In the orchard, his mature fruit trees produce apricots, Santa Rosa and Golden Nectar plums, nectarines and sour cherries. He also has younger Mandarin orange, lemon and pomegranate trees. All the trees are stressed. He doles out the little bit of water he can from the house well. But ultimately he faces another difficult decision. If the river doesn’t start flowing soon, he’ll have to cut down the older trees and plant citrus trees, which use less water.

Between a rock and a hard place

Birch is preparing the next planting. In his greenhouse he is growing Swiss chard, broccoli, cauliflower, lettuce, chicory, collards, cabbage, artichokes, fennel and cardoon seedlings. Now they’re strong and ready to plant. His fields are tilled and planted with mustard, spinach, radishes, mizuna, arugula and kale seeds. If he gets these crops to market, he will do well.

But Birch is in a bind.

Both the seedlings and seeds need moisture to grow. Birch reads the weather forecasts hoping storms will give him the rain he needs. But he has another problem. Winter is coming. The temperatures will soon drop. If the rains are late and the plants aren’t mature enough before the frost comes, they won’t survive.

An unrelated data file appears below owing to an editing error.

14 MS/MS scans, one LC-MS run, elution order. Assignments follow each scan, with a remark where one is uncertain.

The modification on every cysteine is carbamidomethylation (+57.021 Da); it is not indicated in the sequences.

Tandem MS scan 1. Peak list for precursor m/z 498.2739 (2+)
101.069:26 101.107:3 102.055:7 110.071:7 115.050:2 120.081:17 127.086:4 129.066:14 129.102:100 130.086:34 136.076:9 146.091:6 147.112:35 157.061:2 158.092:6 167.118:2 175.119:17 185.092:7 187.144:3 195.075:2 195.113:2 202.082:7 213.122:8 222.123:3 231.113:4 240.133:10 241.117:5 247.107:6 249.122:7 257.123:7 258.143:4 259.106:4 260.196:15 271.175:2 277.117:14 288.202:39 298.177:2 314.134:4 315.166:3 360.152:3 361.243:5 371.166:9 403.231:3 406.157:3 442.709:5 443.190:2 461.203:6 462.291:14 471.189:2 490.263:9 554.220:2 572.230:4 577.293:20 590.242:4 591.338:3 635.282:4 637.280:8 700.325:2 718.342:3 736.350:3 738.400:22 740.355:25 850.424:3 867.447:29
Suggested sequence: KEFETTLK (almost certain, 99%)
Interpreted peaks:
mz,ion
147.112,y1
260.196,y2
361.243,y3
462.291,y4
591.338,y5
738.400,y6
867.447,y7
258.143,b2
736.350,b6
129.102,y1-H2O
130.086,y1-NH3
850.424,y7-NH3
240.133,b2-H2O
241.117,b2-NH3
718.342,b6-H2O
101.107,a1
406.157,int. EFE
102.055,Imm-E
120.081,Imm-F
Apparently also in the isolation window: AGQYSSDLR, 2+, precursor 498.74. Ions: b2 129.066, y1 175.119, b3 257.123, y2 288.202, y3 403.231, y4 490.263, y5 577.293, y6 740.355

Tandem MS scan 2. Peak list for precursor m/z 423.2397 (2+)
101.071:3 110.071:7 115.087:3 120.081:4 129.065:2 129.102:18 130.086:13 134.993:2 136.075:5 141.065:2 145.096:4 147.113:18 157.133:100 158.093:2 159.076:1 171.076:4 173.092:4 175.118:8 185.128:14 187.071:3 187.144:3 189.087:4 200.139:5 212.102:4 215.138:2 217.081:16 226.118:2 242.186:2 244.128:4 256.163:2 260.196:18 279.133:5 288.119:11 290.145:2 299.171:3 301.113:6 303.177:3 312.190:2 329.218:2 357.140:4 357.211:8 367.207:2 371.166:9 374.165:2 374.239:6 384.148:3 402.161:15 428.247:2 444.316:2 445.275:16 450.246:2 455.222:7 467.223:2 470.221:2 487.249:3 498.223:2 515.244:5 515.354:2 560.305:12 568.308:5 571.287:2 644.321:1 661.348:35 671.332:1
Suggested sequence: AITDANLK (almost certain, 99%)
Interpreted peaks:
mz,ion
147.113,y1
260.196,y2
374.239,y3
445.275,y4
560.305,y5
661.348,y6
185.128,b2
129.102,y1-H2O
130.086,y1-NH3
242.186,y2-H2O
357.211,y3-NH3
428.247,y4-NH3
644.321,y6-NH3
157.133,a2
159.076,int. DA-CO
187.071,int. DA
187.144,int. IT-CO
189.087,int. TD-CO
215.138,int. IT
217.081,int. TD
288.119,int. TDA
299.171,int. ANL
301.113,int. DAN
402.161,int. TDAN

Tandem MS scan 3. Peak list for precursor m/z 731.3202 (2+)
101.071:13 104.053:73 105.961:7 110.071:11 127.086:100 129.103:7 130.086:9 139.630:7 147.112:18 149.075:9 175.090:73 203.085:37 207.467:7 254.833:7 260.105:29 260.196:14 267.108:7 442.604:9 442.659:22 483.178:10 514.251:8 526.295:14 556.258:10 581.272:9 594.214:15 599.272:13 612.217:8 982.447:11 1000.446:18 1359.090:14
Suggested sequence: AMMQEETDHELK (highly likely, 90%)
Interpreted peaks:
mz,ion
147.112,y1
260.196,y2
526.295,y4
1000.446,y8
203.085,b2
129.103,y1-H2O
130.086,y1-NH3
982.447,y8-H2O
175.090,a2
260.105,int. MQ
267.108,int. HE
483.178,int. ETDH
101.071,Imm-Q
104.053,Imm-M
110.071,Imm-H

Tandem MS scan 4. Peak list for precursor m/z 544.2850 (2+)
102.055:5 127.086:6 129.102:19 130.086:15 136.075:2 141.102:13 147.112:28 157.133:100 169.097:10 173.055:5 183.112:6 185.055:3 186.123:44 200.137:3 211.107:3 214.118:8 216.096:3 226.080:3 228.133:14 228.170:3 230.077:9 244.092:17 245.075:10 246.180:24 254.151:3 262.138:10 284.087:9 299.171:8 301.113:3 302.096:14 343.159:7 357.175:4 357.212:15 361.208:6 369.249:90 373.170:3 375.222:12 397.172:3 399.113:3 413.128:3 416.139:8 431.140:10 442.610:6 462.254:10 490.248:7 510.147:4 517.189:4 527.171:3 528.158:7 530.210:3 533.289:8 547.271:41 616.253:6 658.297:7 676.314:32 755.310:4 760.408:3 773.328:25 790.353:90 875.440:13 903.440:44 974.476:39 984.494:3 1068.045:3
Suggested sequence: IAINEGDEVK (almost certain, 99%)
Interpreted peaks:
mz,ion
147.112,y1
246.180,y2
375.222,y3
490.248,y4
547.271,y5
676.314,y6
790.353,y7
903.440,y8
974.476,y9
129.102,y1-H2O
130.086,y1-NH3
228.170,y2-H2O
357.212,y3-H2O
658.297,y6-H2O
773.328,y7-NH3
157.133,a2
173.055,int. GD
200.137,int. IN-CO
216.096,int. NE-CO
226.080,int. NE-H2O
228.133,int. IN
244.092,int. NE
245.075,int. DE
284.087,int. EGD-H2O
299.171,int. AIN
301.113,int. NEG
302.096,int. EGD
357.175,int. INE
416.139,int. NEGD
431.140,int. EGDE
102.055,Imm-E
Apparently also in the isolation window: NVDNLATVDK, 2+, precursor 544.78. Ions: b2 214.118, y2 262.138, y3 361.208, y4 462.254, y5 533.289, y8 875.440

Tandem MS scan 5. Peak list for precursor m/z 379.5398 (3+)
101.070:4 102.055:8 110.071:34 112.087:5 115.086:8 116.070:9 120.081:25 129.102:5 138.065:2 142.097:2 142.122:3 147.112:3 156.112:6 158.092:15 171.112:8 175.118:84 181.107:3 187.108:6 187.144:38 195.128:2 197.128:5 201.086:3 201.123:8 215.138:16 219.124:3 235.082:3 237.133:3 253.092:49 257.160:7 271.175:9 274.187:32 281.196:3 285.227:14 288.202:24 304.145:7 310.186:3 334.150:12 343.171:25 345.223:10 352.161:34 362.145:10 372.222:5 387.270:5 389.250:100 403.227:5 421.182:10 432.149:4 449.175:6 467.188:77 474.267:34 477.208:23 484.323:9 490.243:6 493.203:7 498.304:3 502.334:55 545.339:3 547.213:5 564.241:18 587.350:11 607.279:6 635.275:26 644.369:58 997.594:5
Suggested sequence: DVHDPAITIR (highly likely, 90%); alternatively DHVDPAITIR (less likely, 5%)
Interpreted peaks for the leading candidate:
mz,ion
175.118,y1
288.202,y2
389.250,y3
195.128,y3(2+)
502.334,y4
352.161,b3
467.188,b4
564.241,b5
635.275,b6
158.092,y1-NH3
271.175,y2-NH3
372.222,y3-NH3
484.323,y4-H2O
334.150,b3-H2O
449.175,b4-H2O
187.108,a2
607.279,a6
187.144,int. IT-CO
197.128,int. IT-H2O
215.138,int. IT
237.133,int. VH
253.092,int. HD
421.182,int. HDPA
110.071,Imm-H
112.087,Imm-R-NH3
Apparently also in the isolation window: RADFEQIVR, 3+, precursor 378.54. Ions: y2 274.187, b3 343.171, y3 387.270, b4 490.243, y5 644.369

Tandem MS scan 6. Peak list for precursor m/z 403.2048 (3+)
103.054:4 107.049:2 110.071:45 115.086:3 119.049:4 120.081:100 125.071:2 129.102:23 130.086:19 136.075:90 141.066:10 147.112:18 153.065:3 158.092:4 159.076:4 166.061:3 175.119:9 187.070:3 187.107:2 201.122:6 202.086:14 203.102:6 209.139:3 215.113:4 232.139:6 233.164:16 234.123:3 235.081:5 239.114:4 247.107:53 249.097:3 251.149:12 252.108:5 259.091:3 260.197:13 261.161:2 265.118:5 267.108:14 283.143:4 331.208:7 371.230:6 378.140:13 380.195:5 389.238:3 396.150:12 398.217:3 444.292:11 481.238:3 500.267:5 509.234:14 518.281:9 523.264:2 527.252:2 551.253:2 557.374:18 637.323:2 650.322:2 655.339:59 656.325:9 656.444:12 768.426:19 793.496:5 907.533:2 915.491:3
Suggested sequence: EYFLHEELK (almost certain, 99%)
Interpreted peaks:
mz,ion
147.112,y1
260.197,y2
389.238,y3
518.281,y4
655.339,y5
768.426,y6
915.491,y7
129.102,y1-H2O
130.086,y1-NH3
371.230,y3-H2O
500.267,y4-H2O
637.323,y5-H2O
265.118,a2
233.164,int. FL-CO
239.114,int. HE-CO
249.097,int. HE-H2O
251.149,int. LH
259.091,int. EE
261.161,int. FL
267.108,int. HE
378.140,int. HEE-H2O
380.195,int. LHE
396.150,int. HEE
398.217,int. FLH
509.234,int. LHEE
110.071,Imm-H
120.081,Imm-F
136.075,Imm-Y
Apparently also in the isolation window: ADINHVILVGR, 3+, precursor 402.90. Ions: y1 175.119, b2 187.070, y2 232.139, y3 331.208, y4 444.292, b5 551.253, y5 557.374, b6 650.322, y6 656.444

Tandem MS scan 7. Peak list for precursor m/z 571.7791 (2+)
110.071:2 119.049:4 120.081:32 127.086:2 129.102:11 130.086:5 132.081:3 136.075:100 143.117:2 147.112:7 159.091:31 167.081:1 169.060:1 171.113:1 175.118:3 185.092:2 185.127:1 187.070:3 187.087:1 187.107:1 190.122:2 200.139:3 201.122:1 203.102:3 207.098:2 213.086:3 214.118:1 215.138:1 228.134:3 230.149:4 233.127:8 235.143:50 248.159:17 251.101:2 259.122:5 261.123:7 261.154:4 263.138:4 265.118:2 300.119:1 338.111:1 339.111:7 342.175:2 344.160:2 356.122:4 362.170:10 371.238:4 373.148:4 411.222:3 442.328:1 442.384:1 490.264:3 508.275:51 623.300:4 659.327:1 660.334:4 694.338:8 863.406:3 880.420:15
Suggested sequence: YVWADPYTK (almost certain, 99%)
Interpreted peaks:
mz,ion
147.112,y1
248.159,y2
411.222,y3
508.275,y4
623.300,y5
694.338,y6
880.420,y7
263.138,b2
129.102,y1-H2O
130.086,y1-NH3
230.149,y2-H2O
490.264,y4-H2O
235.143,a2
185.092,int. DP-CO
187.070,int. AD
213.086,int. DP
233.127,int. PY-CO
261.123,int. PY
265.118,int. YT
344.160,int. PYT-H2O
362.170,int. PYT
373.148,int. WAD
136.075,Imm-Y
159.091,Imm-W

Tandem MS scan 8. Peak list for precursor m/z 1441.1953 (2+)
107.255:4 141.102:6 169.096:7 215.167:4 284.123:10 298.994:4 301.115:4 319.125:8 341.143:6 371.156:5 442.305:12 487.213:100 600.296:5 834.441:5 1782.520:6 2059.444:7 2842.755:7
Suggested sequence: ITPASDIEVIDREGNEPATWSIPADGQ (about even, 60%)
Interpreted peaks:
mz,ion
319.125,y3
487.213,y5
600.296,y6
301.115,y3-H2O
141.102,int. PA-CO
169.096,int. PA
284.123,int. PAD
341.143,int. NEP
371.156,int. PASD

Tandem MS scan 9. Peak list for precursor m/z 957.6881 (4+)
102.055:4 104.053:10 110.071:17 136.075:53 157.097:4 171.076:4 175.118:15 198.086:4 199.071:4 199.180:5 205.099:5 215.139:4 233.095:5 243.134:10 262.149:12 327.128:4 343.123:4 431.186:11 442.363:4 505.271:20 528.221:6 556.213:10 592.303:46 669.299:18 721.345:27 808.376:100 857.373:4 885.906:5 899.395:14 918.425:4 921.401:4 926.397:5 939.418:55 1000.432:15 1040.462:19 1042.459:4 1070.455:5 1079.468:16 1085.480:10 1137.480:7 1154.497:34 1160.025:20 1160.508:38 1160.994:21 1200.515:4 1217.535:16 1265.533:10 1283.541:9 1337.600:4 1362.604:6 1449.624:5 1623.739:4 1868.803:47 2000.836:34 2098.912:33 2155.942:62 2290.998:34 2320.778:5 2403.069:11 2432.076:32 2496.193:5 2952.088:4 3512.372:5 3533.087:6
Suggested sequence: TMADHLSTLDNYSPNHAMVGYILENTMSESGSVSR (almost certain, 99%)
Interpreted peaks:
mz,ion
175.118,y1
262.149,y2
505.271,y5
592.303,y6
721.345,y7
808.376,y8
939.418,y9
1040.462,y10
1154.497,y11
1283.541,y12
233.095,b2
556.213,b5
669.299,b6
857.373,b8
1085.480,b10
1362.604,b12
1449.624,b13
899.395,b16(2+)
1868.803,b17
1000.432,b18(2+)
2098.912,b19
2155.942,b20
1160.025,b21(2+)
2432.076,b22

Looking to the future

The truth is nobody knows when or if the rains will come. If the drought continues, farmers who are currently unaffected will be impacted.

Farmers relying on the California Aqueduct will find their allocations curtailed or eliminated. That has already happened in parts of the San Joaquin Valley, one of California’s most important agricultural areas. In an extended drought, farmers whose water comes from wells will also be affected. Heavy use of the aquifer has caused a dramatic drop in the available groundwater.

To survive in a drier climate, farmers like Birch are pursuing conservation efforts.

Birch has applied for a federal grant from the Department of Agriculture’s NRCS (Natural Resources Conservation Service) so he can switch completely from above-ground irrigation to an underground drip system.

To keep out the deer and squirrels that come down from the mountains looking for food and water, he built an 8-foot-tall fence. He planted a hedgerow of native flowering plants along the perimeter of the property to attract predatory insects to fight back infestations of aphids and mites, which eat the water-starved plants and carry destructive viruses.

In the best case scenario, if winter storms build up the snowpack in the Sierras., then the rivers will run as clear and deep as they have in the past, the aquifer will be replenished and Flora Bella Farm will be back to its former glory but this time needing less water than before.

And if the drought continues, Birch will be as ready as he can be.